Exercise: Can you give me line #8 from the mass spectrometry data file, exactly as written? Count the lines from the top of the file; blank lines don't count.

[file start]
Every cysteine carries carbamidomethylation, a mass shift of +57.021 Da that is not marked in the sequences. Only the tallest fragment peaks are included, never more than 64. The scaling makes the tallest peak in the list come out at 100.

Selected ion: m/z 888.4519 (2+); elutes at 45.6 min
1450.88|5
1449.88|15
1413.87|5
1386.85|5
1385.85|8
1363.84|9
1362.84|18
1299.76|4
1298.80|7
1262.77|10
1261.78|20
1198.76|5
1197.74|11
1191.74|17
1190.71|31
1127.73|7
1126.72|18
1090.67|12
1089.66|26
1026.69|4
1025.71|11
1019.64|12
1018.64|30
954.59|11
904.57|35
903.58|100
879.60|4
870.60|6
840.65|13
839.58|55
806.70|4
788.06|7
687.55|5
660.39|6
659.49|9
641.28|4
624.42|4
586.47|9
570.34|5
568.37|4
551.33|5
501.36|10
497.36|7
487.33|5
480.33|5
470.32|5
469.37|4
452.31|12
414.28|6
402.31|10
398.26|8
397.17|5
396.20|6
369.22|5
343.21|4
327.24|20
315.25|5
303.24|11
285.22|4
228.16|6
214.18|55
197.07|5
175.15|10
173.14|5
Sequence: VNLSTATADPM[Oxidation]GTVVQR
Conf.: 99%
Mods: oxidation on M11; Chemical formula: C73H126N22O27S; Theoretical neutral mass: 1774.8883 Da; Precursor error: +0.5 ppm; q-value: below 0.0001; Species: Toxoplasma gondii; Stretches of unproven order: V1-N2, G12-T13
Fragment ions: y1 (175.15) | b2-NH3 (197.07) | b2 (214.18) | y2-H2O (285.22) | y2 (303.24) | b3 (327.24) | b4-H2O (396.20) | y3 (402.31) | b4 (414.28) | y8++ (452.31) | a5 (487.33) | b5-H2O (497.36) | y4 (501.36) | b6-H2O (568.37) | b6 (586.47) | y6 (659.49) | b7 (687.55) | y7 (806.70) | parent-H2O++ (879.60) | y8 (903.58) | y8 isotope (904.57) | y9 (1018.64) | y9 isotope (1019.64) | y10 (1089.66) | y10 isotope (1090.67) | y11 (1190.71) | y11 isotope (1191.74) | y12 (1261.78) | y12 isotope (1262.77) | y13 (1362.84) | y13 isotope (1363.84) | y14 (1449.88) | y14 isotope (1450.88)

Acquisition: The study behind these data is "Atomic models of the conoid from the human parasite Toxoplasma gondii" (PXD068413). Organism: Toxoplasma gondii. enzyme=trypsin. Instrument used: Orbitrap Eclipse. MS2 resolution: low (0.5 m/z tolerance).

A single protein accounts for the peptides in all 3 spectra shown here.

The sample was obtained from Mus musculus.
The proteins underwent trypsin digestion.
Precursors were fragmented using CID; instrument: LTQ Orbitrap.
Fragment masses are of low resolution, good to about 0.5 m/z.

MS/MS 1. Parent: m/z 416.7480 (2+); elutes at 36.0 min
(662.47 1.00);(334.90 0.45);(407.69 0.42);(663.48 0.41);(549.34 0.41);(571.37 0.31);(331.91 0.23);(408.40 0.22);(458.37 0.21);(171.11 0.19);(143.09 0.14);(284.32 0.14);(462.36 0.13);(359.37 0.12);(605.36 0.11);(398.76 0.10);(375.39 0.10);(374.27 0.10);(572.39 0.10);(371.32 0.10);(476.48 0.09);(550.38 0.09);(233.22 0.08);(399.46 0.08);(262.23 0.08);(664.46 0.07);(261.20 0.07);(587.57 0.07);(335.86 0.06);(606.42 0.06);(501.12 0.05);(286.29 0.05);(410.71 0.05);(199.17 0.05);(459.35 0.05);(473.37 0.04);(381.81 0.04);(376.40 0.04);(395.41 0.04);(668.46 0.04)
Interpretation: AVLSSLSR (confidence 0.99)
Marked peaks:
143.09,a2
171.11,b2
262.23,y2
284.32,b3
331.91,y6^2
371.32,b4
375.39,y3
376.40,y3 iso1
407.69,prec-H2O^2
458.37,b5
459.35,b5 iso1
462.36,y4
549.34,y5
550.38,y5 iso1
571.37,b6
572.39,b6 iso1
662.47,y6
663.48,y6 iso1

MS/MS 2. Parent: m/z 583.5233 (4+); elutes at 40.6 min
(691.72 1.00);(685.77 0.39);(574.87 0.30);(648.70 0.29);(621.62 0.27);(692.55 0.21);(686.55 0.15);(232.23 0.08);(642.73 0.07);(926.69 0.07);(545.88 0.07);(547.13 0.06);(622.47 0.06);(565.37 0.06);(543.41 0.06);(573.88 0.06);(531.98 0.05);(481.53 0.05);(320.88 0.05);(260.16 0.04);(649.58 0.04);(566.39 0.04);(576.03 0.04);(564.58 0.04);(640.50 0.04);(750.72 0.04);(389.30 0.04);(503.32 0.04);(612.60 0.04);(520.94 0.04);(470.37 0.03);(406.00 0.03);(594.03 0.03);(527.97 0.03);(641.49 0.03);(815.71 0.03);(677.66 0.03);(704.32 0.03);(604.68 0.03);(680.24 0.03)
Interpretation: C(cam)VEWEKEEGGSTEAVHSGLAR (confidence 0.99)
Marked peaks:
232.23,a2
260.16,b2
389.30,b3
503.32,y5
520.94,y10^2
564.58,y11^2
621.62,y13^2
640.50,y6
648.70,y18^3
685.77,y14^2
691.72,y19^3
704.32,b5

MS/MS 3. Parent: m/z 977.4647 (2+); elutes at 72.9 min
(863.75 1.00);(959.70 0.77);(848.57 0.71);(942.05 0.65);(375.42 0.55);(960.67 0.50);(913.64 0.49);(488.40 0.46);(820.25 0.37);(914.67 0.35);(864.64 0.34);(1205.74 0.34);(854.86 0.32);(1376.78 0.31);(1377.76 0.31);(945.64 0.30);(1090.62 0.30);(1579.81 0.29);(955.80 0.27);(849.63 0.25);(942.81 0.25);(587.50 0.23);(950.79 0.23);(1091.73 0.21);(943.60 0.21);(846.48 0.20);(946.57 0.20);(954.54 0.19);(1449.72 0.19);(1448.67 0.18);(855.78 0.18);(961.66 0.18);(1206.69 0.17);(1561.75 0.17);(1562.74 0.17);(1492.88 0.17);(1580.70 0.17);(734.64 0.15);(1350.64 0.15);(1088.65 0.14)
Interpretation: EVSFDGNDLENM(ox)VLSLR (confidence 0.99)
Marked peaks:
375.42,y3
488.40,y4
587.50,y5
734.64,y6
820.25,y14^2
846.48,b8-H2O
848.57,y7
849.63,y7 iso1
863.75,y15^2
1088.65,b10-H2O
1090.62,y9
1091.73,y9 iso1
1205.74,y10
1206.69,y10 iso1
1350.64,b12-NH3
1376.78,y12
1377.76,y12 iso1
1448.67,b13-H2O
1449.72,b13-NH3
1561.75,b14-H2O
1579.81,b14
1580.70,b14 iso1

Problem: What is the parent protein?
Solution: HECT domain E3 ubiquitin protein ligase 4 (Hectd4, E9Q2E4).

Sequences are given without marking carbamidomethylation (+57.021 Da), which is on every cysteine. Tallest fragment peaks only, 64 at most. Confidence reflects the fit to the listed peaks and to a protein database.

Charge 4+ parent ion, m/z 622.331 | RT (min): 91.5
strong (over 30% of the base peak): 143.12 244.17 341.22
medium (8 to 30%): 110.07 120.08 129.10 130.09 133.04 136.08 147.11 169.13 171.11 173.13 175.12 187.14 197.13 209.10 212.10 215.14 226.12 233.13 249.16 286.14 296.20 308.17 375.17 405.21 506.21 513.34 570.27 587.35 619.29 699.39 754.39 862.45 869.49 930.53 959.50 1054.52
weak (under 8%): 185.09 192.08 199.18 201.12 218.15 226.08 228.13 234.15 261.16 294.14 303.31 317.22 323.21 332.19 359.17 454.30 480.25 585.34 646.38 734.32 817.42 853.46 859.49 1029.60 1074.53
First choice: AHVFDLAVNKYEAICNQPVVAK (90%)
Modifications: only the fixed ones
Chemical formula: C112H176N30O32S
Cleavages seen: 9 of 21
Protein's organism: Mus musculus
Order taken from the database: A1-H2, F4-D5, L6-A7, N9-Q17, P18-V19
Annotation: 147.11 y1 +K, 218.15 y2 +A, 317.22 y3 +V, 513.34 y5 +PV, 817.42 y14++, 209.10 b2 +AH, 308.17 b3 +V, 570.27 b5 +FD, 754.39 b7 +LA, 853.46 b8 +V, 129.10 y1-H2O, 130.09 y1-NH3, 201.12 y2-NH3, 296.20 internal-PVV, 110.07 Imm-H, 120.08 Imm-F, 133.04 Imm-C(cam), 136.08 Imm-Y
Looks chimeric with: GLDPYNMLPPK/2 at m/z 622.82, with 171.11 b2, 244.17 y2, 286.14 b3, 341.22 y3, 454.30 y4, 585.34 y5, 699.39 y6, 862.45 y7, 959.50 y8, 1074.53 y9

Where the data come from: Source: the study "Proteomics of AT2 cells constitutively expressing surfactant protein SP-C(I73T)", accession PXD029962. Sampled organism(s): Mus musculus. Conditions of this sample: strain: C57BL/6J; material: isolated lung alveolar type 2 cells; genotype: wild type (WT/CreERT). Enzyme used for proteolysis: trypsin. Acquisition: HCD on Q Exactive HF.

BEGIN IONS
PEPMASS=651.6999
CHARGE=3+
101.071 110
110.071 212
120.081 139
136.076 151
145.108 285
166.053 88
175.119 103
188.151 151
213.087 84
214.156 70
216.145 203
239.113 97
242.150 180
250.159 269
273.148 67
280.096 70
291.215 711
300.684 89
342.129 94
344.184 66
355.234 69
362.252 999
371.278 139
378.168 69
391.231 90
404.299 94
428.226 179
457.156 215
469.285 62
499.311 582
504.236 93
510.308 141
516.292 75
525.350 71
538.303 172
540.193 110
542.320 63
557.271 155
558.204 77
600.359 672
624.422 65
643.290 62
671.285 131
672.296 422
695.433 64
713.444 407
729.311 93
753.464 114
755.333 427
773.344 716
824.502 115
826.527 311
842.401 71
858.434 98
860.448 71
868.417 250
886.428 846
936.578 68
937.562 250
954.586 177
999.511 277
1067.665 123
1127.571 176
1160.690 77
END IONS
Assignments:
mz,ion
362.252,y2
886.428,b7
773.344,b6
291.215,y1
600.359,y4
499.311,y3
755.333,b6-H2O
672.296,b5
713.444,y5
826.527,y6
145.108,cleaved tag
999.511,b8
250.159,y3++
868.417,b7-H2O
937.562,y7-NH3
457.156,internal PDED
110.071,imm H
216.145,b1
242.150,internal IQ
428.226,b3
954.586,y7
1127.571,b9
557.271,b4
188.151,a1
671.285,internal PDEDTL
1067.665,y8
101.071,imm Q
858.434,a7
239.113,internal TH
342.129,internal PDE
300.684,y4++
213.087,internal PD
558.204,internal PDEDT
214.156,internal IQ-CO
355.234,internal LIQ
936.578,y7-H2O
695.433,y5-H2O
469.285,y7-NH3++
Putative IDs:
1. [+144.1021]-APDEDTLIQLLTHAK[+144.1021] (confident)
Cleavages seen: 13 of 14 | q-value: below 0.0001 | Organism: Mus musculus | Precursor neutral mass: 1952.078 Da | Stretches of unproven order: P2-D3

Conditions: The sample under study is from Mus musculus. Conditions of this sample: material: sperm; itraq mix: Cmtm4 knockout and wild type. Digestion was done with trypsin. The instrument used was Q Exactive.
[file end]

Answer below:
1363.84|9